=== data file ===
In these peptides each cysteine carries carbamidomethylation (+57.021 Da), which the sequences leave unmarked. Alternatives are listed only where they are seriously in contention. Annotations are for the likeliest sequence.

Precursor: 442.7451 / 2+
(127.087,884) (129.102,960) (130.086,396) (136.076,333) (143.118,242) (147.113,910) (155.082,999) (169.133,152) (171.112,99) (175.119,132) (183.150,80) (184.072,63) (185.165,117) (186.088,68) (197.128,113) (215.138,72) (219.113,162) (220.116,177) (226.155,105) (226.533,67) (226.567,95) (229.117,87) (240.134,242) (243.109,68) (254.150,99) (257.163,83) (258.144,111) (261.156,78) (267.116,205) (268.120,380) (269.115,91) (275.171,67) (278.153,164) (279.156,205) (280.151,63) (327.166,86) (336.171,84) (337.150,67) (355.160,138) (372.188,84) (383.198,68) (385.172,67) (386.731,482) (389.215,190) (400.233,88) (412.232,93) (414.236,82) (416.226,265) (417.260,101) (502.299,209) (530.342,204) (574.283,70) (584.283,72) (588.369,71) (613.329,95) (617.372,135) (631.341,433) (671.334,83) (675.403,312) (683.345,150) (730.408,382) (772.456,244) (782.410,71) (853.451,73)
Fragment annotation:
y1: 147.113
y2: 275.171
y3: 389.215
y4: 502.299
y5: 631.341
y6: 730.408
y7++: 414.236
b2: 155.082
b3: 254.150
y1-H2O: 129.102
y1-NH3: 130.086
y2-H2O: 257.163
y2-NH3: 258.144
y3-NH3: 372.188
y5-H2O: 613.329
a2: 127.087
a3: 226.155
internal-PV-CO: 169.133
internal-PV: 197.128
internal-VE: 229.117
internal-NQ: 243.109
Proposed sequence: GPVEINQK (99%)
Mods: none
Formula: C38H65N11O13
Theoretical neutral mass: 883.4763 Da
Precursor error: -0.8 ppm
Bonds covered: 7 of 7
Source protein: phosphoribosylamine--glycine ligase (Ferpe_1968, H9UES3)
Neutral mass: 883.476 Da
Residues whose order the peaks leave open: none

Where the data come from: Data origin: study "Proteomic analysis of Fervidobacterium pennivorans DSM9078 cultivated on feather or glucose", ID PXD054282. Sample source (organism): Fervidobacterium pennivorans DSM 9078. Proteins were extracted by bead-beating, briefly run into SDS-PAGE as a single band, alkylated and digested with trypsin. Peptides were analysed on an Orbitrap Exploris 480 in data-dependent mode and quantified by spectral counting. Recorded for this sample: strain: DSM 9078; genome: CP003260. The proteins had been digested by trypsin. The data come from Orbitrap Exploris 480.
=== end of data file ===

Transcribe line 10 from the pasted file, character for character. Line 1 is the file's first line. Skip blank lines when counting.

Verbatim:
y6: 730.408